Identity confirmed

Last updated 17 Mar 23 @ 11:35 |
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Armin Reuter explains how D4FLY has been exploring the border controls of the future

An increasingly connected world with rising passenger numbers at airports requires innovative approaches for a comfortable travel experience with the highest security standards. The D4FLY research project opens the gates to border controls and the digital traveller journey of tomorrow.
In addition to the many benefits that freedom of travel brings, it also creates a growing number of security risks that authorities must respond to. While state actors need to know very precisely who is intending to cross their borders, passengers increasingly expect to experience less hassle at either end of a journey, and for their trips to be optimised and personalised to their needs.
A decisive factor here is the verification of identity documents and a person’s identity by border control authorities. The D4Fly research project, funded by the EU, focused on new technological solutions for efficient verification of travel documents and identities using advanced biometric technologies. The combination of these technologies aimed towards an acceleration of border controls while maintaining highest security levels, thus helping authorities to meet those challenges.
The project, launched in 2019, with Veridos as the overall coordinator, brought together a total of 19 different partners from 11 countries, including research institutes, universities, border control authorities and industrial companies. In August 2022, the consortium declared D4FLY successfully completed. The technologies developed and analysed in the project come with different maturity levels. Some are already in use on end-user side, some are close to productisation and some still require some basic research activities. Overall, the partners will continue the development on almost all of the project’s results.
Producing travel documents that are as forgery-proof as possible comes with many challenges, where a core one is to design, select and implement a set of security elements that are very hard to forge on one hand, but relatively easy to verify on the other. The complexity of the verification process increases with the many innovative security features in use. Different printing technologies, special colours and highly sophisticated optical effects sometimes also require technological upgrades on the part of the border control – especially since counterfeiters also have a wide variety of tools at their disposal for manipulation. Automated document verification technologies, which have been developed in the D4FLY project, help border officers to verify security elements and detect potential document fraud.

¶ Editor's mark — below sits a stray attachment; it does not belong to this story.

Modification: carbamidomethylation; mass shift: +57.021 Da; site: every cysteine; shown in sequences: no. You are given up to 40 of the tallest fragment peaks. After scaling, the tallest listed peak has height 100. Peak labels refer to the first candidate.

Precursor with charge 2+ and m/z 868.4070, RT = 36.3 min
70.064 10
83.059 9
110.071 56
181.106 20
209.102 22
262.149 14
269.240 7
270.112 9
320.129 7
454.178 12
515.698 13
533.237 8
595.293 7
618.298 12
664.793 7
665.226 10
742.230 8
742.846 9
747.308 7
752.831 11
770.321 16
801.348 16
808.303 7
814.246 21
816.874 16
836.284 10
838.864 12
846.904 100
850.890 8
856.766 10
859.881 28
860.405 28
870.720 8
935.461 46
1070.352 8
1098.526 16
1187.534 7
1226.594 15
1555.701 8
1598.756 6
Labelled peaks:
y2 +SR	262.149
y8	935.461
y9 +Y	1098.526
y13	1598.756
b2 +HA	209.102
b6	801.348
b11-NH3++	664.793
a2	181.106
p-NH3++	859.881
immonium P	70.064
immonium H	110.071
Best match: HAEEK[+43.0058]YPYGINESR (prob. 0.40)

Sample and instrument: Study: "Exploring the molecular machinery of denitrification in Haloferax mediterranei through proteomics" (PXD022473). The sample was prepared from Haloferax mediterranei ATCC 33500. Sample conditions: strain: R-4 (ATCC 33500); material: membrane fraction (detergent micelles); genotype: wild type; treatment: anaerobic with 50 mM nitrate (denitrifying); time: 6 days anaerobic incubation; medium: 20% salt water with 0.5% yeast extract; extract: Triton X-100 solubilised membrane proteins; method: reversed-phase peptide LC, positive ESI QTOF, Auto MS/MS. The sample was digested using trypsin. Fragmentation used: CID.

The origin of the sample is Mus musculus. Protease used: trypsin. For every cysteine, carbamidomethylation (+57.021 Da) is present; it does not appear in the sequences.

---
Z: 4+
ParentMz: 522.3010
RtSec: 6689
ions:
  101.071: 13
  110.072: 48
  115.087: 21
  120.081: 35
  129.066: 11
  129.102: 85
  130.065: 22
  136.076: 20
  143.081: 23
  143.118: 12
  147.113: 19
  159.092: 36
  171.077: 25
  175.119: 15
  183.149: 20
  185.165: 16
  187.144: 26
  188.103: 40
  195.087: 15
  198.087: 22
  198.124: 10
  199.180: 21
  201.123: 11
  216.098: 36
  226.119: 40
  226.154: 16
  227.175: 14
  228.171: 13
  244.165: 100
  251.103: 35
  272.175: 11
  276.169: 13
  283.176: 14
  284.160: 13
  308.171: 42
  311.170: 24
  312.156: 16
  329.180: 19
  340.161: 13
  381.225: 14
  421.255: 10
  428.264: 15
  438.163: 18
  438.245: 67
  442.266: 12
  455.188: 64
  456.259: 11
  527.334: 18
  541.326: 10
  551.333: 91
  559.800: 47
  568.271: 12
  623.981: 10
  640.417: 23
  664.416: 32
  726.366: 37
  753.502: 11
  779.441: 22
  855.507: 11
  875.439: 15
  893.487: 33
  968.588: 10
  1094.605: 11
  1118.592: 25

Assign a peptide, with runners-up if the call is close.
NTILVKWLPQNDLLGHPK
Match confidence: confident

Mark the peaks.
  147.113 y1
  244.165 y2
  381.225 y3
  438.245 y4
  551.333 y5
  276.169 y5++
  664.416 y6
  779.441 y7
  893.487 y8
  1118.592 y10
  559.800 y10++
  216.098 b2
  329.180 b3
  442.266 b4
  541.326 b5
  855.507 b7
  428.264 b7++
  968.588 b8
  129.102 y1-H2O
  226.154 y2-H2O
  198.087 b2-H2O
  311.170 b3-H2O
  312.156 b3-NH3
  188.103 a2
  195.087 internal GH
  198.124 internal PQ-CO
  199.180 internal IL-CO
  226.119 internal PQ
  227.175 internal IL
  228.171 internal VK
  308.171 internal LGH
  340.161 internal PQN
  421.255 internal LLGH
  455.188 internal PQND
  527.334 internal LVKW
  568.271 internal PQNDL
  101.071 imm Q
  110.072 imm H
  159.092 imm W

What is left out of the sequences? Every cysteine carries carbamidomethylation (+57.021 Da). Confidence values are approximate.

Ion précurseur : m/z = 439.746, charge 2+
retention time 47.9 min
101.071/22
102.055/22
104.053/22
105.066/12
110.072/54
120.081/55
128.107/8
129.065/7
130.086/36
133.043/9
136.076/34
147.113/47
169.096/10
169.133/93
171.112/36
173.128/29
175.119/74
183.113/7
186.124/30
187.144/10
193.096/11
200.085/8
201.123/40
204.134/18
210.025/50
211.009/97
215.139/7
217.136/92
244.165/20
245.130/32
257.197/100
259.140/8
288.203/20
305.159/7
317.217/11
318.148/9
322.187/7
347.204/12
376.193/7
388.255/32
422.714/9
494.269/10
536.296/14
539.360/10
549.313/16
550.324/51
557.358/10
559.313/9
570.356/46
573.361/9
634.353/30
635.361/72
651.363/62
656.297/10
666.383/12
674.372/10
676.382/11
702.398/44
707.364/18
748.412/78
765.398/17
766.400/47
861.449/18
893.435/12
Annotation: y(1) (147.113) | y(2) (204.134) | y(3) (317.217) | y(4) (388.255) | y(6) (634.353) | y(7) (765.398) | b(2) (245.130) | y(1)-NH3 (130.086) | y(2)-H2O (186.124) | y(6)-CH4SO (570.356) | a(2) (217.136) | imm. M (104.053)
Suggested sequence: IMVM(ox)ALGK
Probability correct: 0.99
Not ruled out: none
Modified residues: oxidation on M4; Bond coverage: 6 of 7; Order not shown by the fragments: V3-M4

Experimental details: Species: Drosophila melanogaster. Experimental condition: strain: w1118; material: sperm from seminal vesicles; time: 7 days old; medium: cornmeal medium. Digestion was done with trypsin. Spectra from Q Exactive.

As the image in any ID document is the most prevalent means to check a person’s identity for a human as it constitutes the basis of the face recognition technology used in automated systems like eGates, it is very important that the images in passports are authentic. For example, two faces can be digitally combined into one without much effort using image morphing techniques. The manipulated passport picture thus contains the biometric features of two people who can use the same document. Closing this security gap was also a work package in D4FLY, where new software solutions were developed to detect such manipulations in passport images.
In general, border controls and especially the processes for establishing identity and verifying documents are becoming increasingly digital. Recent challenges, such as the Covid-19 pandemic, demand further developments in these areas. To not only maintain but also increase security standards, sophisticated technologies are needed to help officials to manage borders more effectively, even in challenging times. New solutions, like biometric technologies in particular have proven to be effective but still have a large potential to be further improved especially in a border check context.
One of the core problems the D4FLY project sought to solve was guiding travellers through the necessary border controls, including identity checks, in the shortest possible time. For spatially limited locations, such as airports or cruise ship terminals, a so-called biometric corridor can be a suitable solution, which uses biometric technologies to identify the travellers while they move through a specific area. The technologies that were researched in D4FLY were 3D facial recognition, iris verification and somatotype analyses, which uses a full body image to match a reference image against a live image.
In the future, biometric corridors will guarantee border controls ‘on the move’; passengers will no longer have to wait in long queues. The traveller will be able to dispense with several points of contact with staff and authorities. A prerequisite would be that they voluntarily enrol their reference data, which the system compares with the images acquired in the corridor. The D4FLY consortium developed a kiosk prototype for this purpose, through which biometric and biographic data can be captured.